Publishers Weekly, 1990-10-26 In this sequel to Rolling Thunder , the U.S. Air Force attempts to cut supplies to a crucial Ho Chi Minh Trail sector during the Vietnam War. According to PW , Berent's criticism of the Johnson administration is ``well meant but stolidly written; the novel takes fire when he switches from political commentary to military action.'' (Dec.) (c) Copyright PWxyz, LLC. All rights reserved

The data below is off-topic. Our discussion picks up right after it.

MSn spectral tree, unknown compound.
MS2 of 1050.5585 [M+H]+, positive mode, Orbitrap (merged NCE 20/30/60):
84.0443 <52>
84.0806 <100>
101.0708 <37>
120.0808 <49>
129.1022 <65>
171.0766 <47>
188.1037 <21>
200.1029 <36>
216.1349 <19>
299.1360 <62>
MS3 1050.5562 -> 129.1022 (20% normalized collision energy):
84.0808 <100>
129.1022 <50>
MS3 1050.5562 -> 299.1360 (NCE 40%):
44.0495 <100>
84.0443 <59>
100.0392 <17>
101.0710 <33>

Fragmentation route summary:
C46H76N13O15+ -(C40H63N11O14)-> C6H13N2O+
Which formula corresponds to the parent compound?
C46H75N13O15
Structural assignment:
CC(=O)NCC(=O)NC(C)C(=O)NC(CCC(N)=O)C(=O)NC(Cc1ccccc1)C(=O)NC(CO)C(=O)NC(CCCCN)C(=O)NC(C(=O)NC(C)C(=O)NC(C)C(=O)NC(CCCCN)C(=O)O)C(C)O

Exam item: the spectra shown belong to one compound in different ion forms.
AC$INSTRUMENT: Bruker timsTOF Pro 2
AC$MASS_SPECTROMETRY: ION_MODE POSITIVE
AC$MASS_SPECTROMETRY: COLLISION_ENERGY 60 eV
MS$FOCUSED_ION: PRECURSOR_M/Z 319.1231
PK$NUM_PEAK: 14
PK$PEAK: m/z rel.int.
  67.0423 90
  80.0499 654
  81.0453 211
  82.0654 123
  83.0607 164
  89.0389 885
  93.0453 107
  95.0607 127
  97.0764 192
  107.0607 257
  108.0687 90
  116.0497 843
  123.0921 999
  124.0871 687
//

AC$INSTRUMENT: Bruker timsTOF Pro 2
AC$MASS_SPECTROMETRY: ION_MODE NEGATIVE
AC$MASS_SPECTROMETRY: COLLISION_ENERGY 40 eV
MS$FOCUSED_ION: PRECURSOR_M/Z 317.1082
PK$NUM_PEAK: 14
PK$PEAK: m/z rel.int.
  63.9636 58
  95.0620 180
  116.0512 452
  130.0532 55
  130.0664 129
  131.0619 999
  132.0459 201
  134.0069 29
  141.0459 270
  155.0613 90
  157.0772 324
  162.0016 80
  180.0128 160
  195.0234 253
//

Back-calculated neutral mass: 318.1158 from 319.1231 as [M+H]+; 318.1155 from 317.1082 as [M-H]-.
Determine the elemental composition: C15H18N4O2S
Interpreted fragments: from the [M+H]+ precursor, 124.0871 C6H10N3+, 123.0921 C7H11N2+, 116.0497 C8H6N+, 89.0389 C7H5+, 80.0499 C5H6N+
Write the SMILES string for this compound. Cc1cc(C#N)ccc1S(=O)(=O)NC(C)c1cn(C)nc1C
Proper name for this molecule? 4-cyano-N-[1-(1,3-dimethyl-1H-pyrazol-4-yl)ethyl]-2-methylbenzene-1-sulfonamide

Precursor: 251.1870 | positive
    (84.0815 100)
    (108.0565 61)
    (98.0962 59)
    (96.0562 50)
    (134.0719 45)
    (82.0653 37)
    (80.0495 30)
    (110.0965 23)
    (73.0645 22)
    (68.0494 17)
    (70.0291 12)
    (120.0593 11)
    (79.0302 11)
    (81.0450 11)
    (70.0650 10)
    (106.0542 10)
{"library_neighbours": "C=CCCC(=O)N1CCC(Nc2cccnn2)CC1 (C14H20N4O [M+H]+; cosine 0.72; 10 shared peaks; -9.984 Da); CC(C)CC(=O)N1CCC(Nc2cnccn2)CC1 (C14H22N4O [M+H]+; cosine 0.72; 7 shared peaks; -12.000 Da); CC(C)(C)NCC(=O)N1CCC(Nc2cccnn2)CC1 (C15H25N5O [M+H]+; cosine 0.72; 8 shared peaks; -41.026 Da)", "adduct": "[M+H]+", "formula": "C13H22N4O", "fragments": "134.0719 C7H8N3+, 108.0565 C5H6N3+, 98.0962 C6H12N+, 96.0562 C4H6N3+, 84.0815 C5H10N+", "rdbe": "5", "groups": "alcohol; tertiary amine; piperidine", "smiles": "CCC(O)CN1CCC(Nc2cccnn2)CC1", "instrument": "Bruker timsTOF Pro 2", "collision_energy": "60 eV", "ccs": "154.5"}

Publishers Weekly, 1990-04-06 ``Steel Tiger'' was U.S. Air Force code for the northern panhandle of Laos, a crucial sector of the Ho Chi Minh Trail. This sequel to Rolling Thunder focuses on the efforts of the Air Force in the summer and fall of 1967 to cut the vital supply line. Berent's indictment of the Johnson administration's micro-management of the air war over North Vietnam is well meant but stolidly written; the novel takes fire when he switches from political commentary to military action. The story is told through characters introduced in the earlier novel: fighter pilot Court Bannister, forward air controller Toby Parker and special forces lieutenant colonel Wolf Lochert. Fast-paced accounts of strike missions and fighter combat are juxtaposed with an effective subplot describing North Vietnam's air defenses through the eyes of a Soviet pilot. Berent keeps readers in the cockpit until the final pages, notwithstanding such incongruities as ``Thor's balls!'' used as a Russian expletive. (May)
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